March has been a wild, but generally good month. Part of what made it wild were some events on the day job front at Kitt Peak National Observatory. Back in February, the 4-meter telescope’s enclosure suffered damage as a result of cold weather. Over the years, water had worked its way into the building’s exoskeleton. During one particularly cold night, the water froze and caused a fifteen-meter long crack to appear in one of the structural support beams. The building was evacuated until the problem could be evaluated. Engineers were called in, the problem was investigated, and repairs are now underway. The 4-meter has been back in operation for about three weeks. That said, the problem did cause some fairly major shuffling of my schedule.

In spite of the shuffling, I was still able to attend…

Wild Wild West Con

Wild Wild West Con was held during the first weekend of March at Old Tucson Studios and the Hotel Tucson in Arizona. On Friday of the convention, I was scheduled for a Q&A session and autographing. I met some nice people during that session and did an impromptu reading. Later in the day, I was scheduled to give a presentation on Victorian-era astronomy. Unfortunately, the multimedia projector died sometime earlier in the day and I fear the audience wasn’t able to see my photos as well as they could have, since the only thing I had to display them on was my laptop. Still, it seemed the presentation was well received in spite of the problems. I’ve decided the time has come to invest in my own multimedia projector for just such emergencies!

On Saturday afternoon, all of the author guests read at the Baroness’ Tea Party at the Grand Palace Saloon. The event was very well attended and I had an opportunity to read alongside such talented authors as Cherie Priest, O.M. Grey, Nick Valentino, Elizabeth Darvill, and Gayle Martin.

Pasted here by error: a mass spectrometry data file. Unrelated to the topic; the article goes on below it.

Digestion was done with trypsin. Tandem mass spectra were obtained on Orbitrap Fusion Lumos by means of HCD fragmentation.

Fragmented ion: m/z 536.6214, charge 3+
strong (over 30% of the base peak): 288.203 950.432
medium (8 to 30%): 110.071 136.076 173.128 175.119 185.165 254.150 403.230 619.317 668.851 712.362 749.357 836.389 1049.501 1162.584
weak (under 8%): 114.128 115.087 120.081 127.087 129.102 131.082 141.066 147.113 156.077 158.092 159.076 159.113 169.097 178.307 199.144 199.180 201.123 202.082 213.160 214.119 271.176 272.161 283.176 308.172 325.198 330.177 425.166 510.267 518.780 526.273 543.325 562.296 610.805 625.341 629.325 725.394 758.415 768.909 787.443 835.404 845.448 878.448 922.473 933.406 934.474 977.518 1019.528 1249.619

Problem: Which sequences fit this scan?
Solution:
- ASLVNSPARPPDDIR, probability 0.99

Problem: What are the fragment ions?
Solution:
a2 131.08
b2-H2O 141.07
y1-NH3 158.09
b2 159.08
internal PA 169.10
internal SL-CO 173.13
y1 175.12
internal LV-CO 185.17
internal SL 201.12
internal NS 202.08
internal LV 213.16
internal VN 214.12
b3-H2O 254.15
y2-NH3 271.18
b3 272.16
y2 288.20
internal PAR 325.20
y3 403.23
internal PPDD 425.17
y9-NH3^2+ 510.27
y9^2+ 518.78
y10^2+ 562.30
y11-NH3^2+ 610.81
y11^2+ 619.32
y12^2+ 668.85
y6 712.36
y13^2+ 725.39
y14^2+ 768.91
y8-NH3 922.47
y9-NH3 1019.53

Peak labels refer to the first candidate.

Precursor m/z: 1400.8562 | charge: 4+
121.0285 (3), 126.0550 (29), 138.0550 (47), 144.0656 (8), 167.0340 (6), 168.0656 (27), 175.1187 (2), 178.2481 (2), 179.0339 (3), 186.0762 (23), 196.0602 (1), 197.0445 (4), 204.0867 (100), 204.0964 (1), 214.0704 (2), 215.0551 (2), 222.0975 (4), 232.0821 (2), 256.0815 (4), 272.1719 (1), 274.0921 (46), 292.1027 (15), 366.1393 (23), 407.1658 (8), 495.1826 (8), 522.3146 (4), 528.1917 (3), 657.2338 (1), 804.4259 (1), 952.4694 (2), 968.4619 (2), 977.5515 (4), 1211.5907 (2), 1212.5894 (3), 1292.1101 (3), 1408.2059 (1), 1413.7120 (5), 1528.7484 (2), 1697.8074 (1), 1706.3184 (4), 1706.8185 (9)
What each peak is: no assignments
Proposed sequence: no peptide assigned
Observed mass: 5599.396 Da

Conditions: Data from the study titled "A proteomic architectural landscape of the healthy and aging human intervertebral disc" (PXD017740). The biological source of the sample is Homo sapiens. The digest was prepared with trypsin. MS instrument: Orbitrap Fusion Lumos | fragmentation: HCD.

When not out at events, many of the authors hung out at the Hotel del Toro. It was one of the buildings at Old Tucson and was set aside as a vendor area for the authors. Sharing the space with us were some of the folks behind the forthcoming web series Mantecoza. Click here to see the trailer for the series.

Here’s a photo of the authors along with the Baroness who hosted the tea party:

Gayle Martin, David Lee Summers, Nick Valentino, Elizabeth Darvill, Cherie M. Priest, O.M. Grey and the Baroness in front of the Hotel del Toro

On Saturday night, we were treated to a concert by Veronique Chevalier, Unextraordinary Gentlemen, and Abney Park. I’ve been a fan of Unextraordinary Gentlemen and Abney Park for a little over a year now and delighted to hear both bands together in person.

Sunday was a fairly quiet day as the convention wound down. I took some time to explore the main vendor’s area and take in some of the fine shows that Old Tucson Studios put on. One of the treasures I found at the vendor area was a brass telescope like those they used on ships — and have mentioned in stories like “The Pirates of Baja” in the current issue of Science Fiction Trails Magazine.